A complex sentence is a sentence that contains an independent clause and at least one subordinate clause.
That definition won't help you much if you don't understand clauses. Clauses are groups of words that contain both a subject and a verb. There are two types: independent and dependent.
Let's explore these in a little more detail so that you can better understand complex sentences. Here we go!
The Independent Clause
Independent clauses are just what they sounds like - they are clauses that are independent! :) They are groups of words that contain both a subject and a verb, and they can stand alone as complete thoughts. You can have just one independent clause and call it a sentence.
This is the house.
I will go for a walk.
When a sentence is made of just one independent clause like this, it's called a simple sentence.
The Subordinate Clause
A subordinate clause (dependent clause) is also a group of words that contains both a subject, but this kind of clause cannot stand alone as a complete thought.
that Jack built
since the weather is so beautiful
These guys need to be linked to an independent clause in order to make sense. When we do this, we are left with a complex sentence!
This is the house that Jack built
Since the weather is so beautiful, I will go for a walk.
The Three Types of Subordinate Clauses
You've already done a great job learning about complex sentences. Give yourself a pat on the back. If you'd like to learn a little bit more about how they can differ from each other, keep reading!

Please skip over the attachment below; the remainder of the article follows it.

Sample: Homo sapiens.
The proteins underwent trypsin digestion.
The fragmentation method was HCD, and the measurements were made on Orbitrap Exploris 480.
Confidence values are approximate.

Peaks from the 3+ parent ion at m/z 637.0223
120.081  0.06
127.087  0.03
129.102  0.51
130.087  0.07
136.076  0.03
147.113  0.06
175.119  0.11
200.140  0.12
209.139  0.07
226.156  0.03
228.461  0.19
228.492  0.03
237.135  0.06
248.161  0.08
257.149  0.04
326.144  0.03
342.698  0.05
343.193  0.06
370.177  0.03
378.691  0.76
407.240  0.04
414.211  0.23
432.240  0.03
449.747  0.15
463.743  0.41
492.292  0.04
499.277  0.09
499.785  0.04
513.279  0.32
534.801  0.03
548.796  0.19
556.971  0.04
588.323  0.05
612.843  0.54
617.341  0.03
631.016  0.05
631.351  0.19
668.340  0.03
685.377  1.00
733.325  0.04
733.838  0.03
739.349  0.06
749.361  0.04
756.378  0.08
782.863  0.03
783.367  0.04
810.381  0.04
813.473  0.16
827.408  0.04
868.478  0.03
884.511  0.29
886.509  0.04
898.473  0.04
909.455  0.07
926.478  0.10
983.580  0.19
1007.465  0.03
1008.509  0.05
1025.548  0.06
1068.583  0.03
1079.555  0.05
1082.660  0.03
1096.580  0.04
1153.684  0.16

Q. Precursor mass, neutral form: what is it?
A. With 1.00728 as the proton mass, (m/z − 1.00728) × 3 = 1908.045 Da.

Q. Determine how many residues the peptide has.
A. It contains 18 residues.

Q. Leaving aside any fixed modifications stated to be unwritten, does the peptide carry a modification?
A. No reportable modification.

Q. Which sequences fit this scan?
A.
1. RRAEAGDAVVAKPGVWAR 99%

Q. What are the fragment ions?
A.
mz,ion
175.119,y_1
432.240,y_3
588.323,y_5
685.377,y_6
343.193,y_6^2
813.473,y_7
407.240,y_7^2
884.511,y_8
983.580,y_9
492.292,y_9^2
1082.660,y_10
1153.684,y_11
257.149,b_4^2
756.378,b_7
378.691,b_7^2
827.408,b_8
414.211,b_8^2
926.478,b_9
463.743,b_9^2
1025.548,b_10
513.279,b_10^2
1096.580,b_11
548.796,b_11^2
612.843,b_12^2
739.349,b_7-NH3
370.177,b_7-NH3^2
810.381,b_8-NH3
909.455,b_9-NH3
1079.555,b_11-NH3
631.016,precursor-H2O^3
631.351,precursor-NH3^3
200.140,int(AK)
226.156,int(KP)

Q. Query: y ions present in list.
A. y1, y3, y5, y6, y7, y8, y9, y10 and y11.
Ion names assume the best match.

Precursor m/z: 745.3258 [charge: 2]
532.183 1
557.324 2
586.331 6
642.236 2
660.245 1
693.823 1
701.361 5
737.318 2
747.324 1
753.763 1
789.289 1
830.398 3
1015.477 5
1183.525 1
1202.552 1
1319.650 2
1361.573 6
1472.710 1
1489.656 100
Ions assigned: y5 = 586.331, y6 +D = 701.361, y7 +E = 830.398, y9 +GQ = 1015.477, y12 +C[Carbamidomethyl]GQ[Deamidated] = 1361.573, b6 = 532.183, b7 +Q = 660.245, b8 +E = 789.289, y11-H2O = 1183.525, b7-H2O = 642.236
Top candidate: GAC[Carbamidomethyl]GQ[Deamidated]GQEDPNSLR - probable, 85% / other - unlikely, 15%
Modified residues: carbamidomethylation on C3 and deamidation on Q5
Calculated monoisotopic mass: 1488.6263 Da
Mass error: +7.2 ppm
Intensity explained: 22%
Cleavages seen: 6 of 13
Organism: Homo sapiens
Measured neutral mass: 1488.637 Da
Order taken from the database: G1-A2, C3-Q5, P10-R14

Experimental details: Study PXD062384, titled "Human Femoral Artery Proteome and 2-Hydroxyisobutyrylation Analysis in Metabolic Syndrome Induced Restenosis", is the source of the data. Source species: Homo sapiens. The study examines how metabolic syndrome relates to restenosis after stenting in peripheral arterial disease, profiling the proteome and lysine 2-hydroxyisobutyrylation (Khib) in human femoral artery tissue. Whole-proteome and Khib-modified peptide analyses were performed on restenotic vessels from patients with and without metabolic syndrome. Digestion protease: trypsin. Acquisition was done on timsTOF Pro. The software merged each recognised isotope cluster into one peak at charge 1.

Here's the scoop: there's only one kind of independent clause, but there are three types of subordinate clauses. The really funny thing about subordinate clauses is that the whole clause comes together to do the job of one part of speech.
The three types of subordinating clauses, then, are those that act as adjectives, adverbs, and nouns.
Let's look at some examples. Remember that all of these example sentences are complex because they contain an independent clause and a dependent clause.
1. Dependent adjective clauses act as adjectives.
That means that they modify nouns or pronouns. In the diagram below, the independent clause is in black and the dependent adjective clause is in blue. Notice that the dependent adjective clause is connected to the noun house in the independent clause. Adjectives modify nouns, and house is a noun.
This is the house that Jack built.
2. Dependent adverb clauses act as adverbs.
That means that they modify verbs, adjectives, or other adverbs. They are joined to independent clauses with subordinating conjunctions. In the diagram below, I washed the dishes is the independent clause and after I ate breakfast is the dependent adverb clause.
I washed the dishes after I ate breakfast.
3. Dependent noun clauses act as nouns.
These can do any of the noun jobs (subject, direct object, object of a preposition...). They are introduced by wh- words or words that you can call noun clause markers.
Whatever you want is fine with me.
You Might Also Enjoy These Lessons